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OIGKNESON COUNTY HERALD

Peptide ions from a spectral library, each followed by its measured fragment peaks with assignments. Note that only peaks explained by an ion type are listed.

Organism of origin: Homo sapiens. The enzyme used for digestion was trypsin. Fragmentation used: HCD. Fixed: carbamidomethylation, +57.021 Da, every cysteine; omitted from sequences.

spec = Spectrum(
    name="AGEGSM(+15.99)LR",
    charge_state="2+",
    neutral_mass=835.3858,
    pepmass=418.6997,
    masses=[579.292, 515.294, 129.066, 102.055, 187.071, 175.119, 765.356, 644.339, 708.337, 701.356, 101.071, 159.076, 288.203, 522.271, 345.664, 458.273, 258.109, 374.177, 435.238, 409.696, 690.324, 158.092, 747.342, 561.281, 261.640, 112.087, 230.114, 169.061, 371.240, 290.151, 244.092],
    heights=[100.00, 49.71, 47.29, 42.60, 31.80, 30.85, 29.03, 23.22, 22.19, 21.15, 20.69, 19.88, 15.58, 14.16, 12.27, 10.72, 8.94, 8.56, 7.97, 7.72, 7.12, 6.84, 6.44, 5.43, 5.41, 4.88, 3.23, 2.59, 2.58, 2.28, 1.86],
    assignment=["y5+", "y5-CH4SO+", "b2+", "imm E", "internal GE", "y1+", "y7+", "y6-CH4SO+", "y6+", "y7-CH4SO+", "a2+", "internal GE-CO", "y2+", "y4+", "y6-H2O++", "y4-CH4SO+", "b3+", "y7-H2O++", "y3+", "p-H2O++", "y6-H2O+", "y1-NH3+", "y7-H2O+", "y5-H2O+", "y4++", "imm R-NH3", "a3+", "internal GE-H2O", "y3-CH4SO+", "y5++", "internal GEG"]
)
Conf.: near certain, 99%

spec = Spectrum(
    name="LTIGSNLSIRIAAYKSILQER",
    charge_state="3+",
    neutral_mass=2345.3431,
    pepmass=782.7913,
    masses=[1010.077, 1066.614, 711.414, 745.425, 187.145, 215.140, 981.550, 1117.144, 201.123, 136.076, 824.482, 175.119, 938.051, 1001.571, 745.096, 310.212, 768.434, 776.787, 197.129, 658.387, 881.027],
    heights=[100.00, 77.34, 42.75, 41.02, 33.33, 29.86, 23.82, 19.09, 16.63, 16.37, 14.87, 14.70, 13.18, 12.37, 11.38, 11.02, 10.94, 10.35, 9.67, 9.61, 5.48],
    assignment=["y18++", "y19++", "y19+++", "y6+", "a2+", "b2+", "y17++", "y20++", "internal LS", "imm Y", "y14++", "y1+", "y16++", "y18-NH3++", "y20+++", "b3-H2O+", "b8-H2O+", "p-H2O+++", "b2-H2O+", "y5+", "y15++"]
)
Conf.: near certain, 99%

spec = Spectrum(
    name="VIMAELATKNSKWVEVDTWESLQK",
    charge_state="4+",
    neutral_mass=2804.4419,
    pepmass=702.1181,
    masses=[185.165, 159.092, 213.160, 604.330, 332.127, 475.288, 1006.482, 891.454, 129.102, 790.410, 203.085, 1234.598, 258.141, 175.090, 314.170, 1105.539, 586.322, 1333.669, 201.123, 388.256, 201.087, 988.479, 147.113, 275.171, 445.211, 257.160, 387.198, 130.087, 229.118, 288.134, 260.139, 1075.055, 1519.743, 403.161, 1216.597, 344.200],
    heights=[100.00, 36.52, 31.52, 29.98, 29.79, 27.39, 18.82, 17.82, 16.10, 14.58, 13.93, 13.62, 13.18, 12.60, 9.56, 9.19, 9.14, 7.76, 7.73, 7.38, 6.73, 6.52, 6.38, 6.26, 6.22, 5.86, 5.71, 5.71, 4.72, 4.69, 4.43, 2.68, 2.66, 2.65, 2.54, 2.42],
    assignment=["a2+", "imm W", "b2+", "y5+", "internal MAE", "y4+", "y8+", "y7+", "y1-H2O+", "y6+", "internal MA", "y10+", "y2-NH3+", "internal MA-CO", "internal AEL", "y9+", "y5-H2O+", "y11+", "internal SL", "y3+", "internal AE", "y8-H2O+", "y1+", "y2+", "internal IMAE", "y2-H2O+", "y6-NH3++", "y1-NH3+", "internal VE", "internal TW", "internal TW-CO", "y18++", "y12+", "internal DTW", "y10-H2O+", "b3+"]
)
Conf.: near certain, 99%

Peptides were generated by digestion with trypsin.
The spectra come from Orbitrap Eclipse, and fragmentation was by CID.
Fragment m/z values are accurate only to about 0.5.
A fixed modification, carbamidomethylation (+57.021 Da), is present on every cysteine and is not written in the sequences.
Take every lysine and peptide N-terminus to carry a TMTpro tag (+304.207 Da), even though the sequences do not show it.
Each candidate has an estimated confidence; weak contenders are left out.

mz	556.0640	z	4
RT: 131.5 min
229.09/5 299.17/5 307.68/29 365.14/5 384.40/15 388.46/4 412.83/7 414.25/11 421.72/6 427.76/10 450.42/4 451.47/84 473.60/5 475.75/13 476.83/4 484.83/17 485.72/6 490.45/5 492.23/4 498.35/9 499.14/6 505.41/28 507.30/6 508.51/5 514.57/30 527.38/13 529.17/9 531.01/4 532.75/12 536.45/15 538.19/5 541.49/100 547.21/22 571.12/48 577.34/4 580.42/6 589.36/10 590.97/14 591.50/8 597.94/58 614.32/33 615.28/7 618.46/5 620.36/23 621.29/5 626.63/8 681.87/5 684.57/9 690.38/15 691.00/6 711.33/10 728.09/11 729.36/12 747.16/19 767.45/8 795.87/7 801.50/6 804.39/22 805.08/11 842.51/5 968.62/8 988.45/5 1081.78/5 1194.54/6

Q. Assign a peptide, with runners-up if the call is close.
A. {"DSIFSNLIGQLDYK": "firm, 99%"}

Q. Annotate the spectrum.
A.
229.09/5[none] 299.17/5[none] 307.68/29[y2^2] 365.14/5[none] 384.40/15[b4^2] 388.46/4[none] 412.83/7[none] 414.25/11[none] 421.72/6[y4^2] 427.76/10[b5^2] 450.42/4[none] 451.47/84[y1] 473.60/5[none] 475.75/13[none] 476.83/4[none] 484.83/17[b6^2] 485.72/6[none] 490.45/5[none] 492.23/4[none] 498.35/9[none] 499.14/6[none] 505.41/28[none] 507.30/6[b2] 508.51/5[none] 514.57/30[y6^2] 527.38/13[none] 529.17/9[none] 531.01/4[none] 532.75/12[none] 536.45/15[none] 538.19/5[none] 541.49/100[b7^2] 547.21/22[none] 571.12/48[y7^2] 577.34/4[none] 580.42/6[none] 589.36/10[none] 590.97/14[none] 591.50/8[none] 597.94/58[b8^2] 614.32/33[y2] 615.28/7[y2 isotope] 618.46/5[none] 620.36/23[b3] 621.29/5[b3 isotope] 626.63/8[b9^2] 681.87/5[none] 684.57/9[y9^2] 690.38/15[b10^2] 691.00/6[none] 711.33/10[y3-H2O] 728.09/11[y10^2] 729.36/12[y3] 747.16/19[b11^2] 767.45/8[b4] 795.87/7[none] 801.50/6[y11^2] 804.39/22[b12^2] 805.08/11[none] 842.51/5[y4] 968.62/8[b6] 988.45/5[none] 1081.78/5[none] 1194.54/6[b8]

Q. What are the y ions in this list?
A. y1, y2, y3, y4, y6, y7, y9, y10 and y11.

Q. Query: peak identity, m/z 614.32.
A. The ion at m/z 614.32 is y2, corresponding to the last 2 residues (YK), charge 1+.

hnii.licd L<ery Thursday al Clintwood.Va. F. C. Raines, Editor The Dickenson Couuty Herald is inde pendent in polities and it’s columns <ne i.pen to all parties at the regular rates. Subscristion, $1.50 a year, in advance. ;;ix months, 75c. Advertising Rates:—Classified adds, cents per word,minimum charge, 50c. i .carting notices, 2 cents per word. urd of thanks, obituaries, lodge reso lutions on death, 2 cents per word, min imum charge $1.00. Legal advertising, 1 )c per line for 8 point type for each i isertion, payment before proof Of puli 1 cation is issued. Divorce notices $10.00, I avable in advance. National Bank Statements $7.50; State Banks $5.00 Communicans will not be published /ithout the name of the author s known o the publisher. Entered as second class of mail matter February 10th 1927,'at Clintwood, Va., under the Act of March 3, 1879. STATES BENEFIT BY C..MOTIVE INDUSTRIAL ;.L VSI'.TISING industry is rendering a service to states and nation which is not generally appreciated for the simple reason that the public does not realize what industry is do ing. The modern American in dustry takes great pride in its product, the teritory in which it operates, and the service or com modity it furnishes its customers. It realizes that its success de pends primarily upon the growth and prosperity of the teritory in which it operates. An example of constructive in dustrial publicity has been fur nished by the Alabama Power Company- It has carried adver tising not only in the local papers in the state in which it operates, but in Eastern and Middle West newspapers, in trade journals and- Magazines of national circu lation The purpose of this ad vertising is to secure new popu lation and new business for the South. The Alabama Power o^mpany maintains a new Industries Di vision whic follows‘the magazine and newspaper advertising, main tains contact with prospective Alabama industries, makes sur veys for new plants and furnishes specific data on request. Its en deavor is to attract industries which can be assured of success ful operation in its territory. More industries naturally mean the sale of more power; but more industries and more population also mean the sale of more land, more groceries, more lumber and more of every product sold in Alabama. This is constructive, community-building advertising and it is typical of adverting that is being done by big industries in different parts of the country. it is impossible to estimate the great value of such publicity to a state. But in the case of Ala bama, it has been definitely shown that in seven years the state’s pay-rolls have increased $75,000, 000 annually. W'thout construc tive industrial advertising, it is safe to say that no such growth could be recorded. YOUR DEBT TO THE RAILROADS Annual reports are generally considered dry reading. The fig ures in annual reports are the fruits of human endeavor dehy drated and packed into printed columns. The vision, the cour age and the foresight which the printed figures do not show, is the romance of industry hidden in the annual report. This can be illustrated by the thirty-second annual report of the Atchison, Topeka and Santa Fe Railway. It shows an increase in freight revenue in 31 years, from 1898 to 1926, of from $20, 000,000 to $196,000,000, and an increase in passenger revenue from about $6,000,000 to $44,000, 000. During the same period, the miles of track operated in creased from 6,445 to 12,121. These cold figures spell the word “development.” They mi a i new homes and increased popu lation in great areas which 30 years ago were almost unin habited. Follow the Santa Fe railroad through Calfornia, Arizona, New Mexico, Colorado, Texas, Oklahoma and Kansas, and one can realize the work it has done in changing desert and wilderness into habitable country with schools farms cities and good roads. Such names on its line as Mojave, Flagstaff, Santa Fe, Amarillo, Silver City, Oklahoma City and scores of others, bring up pictures of the Old West as recorded in story book and poem. The annual gross earnings fig ures of the Santa Fe—for 1926 some 250 million dollars—repre sent a very small fraction of the wealth which has been produced as the result of such railroads opening up country for home builders, which' would have been worthless without modern trans portation.-Each home in the San ta Fe teritor.v meant men and women with more than average energy and ambition. For 50 days in midsummer, wheat loading averaged 1,050 cars a day. Cotton and other crops were hauled in enormous quantaties. Oil shipments aver aged 360 cars a day for the last six months of the year from the Texas Panhandle district alone. Fruit from California took thou sands of cars, and manufactured articles from other sections took like numbers. Think what these figures tell from the standpoint of new homes built, new families reared, farm lands developed and industries built up. The transcontinental railroads made the United States what it is today. The fact that freight rev enue so far outstrips passenger revenue, is evidence of the indus try of our people and the inter dependence of one section of our county on other sections for the daily supplies of necessities and conveniencies which it would be impossible to produce or transport without the railroads. The “Charge Account” Habit . in Taxer. “The real tax problem of the country is no longer in Washing ton, but in the state capitols, city halls and CQunty seats throughout the country. Turn your eyes homeward. Much remain to be done there,” admonishes Ogden L. Mills, Assistant Secretary ot the Treasury. Taxpayers appear to have been surprisingly complacent with re spect to state and local bond is sues, taxes and expenditures. An enormous debt-incurring, tax-in creasing, money spreading pro gram has been in progress thru ought the nation. Bond issues have been approved without be ing subjected to critical, business like analysis to ascertain whether or not they should bfe pared down. All sorts of public projects have been undertaken with the tact approval of the taxpayers without any sort of check or supervison on their part to insure wise ex penditures of the public funds. The taxpayers of the country have the power to keep futuie commitments for debt and taxa tion within sound and reasonable limits. They should exercise that power. If they do not have no excuse for objecting1 to exhoibi tant taxation. A Just Complaint. Urging more uniform legisla tive regulation of fire insurance, Ludlum, Vice-President of the Home Fire Insurance Company, says: “Perhaps it is desirable that insurance companies are required to make statements annually to each one of the states, revealing details of operation, underwrit ing and investment income, ex penses and losses paid and in curred, profit (if any), with a minuteness of itemized particu larity such as probably no other business or occupation is called upon to render or reveal. Cer tainly there can be no ‘trade secrets’ in fire insurance. Per haps also, but not surely, it is ex pedient and in behalf of the pub lic interest that supervision of the fire insurance business by the states should extend so far be vond the policy of other countries in this respect. “These presumptions may be admitted, however, without im pairing the force of the assertion that the variety and diversity of valued-policy, anti-coinsurance, anti-compact a n d a t i-this-that and-the-other laws, statutes' for bidding agreements or. rates, and others (frequently in the same state, strange as it may seem) practically forcing all insurers into a single bureau or association committed to rigidly uniform con duct and operation, do constitute obtrusions of state control which hinder rather than promote the rendering of the fullest service. “The desirability of more near ly desirable uniform legislative regulation of the fire insurance business has been repeatedly as serted by state officials, whose observation and experience have led them to perceive and remark thereupon.” Besides being regulated to death, fire insurance is taxed for everything under the sun. A very small portion of state taxes paid by these compa nies goes for the purpose of main taining fire insurance depart ments. It almost seems that ev ery time the state needs money for any purpose, a new tax is lev ied against fire insurance prem ums. A Nation of “Electric” In vestors, Of the total population of the United States, an average of more than one in every fifty is a direct investor in the securities of elec tric light and power companies. Besi’es this vast ar’y of more than 3,000,000 people, there are un countable millions of wage earn ers whose hard-earned savings deposited in banks are in turn loaned to industry on security of stocks and bonds. The electric light and power industry alone represenis a total investment of $8,000,000,000, or more than $68 for each man, woman and child in our country. Electricity is coming to mean more and more in the lives of tne American people every day. Soon electric washing machines, clean ers, irons, and countless other devices will be in every home, and with this enlarged opportu nity for service, the electric light and power industry will become an even more vital factor than ever before, Under careful supervision of state commissions to regulate rates fairly, it will continue to grow, earning sufficient to keep its equipment in first-class oper ating condition, pay reasonable dividends to the millon of inves tors who have intrusted their savings to it, and offer worthy careers to ambitious men and women. _ CARRIE LOCALS. Mr- Walter G. Honaker shot and instantly killed Miss Lillie Sutherland last Sunday about So’clock. The two had been liv ing together for four or five years, but had never married. Miss Sutherland leiaves one child, a boy about two years old. Honaker is the father of three boys by his wife, but he and his wife had not lived togeher for several years. Mr. Honaker claims that the shot was accidently and hapen ed while they were scuffling over the gun. He did not try to make any escape but surrender ed immediatly to the authorities and was placed in jail. The | amount of bond required was §2,000 which he has failed so far to execute. Mr. J. T. Kiser and wife at tended church last Sunday at the Sulphur Spring and report a large crowd out and among it were the candidates for the various offices of the County and they were shaking hands too Mr. and Mrs. Ross Honaker Kiser and family were dinner guests of Mr- and Mrs. J. T. Kiser Sunday. There is quite a crowd of peo pie at Carrie this morning on their way t° the burial of Miss Sutherland. Mr. Dockie Rasnick Russell County officer and prohibition man, is at Carrie this morning', but everything is quiet About the only difference be tween a hobby and a job is that you get paid for the job. Women look better than men, but a man doesn’t have to stay at home after he washes his head. “American girls are selfish,” says a writer. But when you ask one for her hand you us ually get a whole girl. And yet we doubt if red theo ries have done more to retard civilization than red tape. ORDER PUBLICATION. VIRGINIA: In the Clerk’s Office of the Circuit Court of Dickenson County, In vacation, the 21, day of July 1927. Carl Yates, Plaintiff, vs. C. A. Payne, principal defendant, u and Haysi Motor Company Co-defenu nts. The object of the above styled suit is to attach a certain automobile of the Hudson make, in possesson of Haysi Motor Co. at Haysi, Va., and the prop erty of the above named principal de fendant, and subject the said car to the payment of the plaintiff’s debt with costs etc. And it appearing by an affi davit filed according to law that C. A. Payne, the above named defendant, is not a resident of this state, it is therefore ordered thatthesaid C. A. Payne do ap. pear within ten days after duepublication of this order, in the clerk’s offices of our said Circuit Court, and do what is nec cessary to protect his interest. And it is further ordered that this order be f>ub lished once a week for four successive weeks in the Dickenson County Herald, a newpaper printed in Dickenson County Virginia, and the newspaper hereby di rected. And it is further ordered that a copy of this order be posted at the front door of the court house of Dickenson County, Virginia on or before the next succeeding rule day, and that another copy of this order be mailed to C. A. Payne, defendant, to the post office address given in the affidavit, namely Canchco, W. Va. Teste: W. E. Rasnick, Clerk. By N. K. Hughes, D. C L. N. Sowards, p. q. 7-28-4w. AN IDEAL PLAGE TO EAT Come in and be convinced Soft Drinks Candies Cigars Cigarettes MEET YOUR FRIENDS AT THE White Kitchen Cafe MakeYour Home Brighter with jj DELCOUGHT PRODUCTS Electric Plants Washin^Machines Water Systems fnnt 'flfkforDetails E. D. SUTHERLAND Stratton, Va. For sale, one 1000 pound fron Safe, good as new, ost $100.00 will sell for $05.00 J. C. Damron. Clint wood, Va. Eagle Hotel A Good place To Feast and Slumber When in Richlands Va. - WANTED. Option on your real estate, for three or six months. If we do not sell it far you, you will not be out anything except list ing fee, which is a very small item. Clintwood Real Estate Co. _F.F.Fletcher Mgr. Keep On the Right Tra& Have Money! Having a BANK ACCOUNT and feeding it often s haing on the track which leads to success. Bees have honey in their hives during the winter because they put honey in their hives du.ing the summer. . . • Start Saving Regularly NOW. We Invite YOUR Banking Business RESOURCES, $330,000.00. THINK! HAVE MONEY! THE CLINTWOOD BANK (INC.) Clintwood, Va. THINK! HAVE MONEY! Supply Go. Inc. “BUILDERS SUPPLIES" Turck Delivery Direct TO THE JOB. 1 J. Brick Cement Grates Phone No. 5. Lime Plaster Mantels Wall Board Paint St Paul, - - . - - Virginia. F.O.B. Detroit * Fully Equipped 4-Door Sedan (Not a Coach) The lowest priced Dodge Sedan ever sold « « and the Best The Smoothest * Smartest« Sturdiest Longest springbase of any car under • *1000 «4 this means Comfort 4 4 Surprising economy 4 25 miles per gallon at 25 miles per hour 4 4 Remarkable acceleration 4 4 From zero to 25 miles per hour through gears in less than seven seconds 4 4 Try a mile at the whe^l and expert* ence a new sensation 4 4 Hay si Motor Company, Hay si, Va. Bodge BrothersJnc.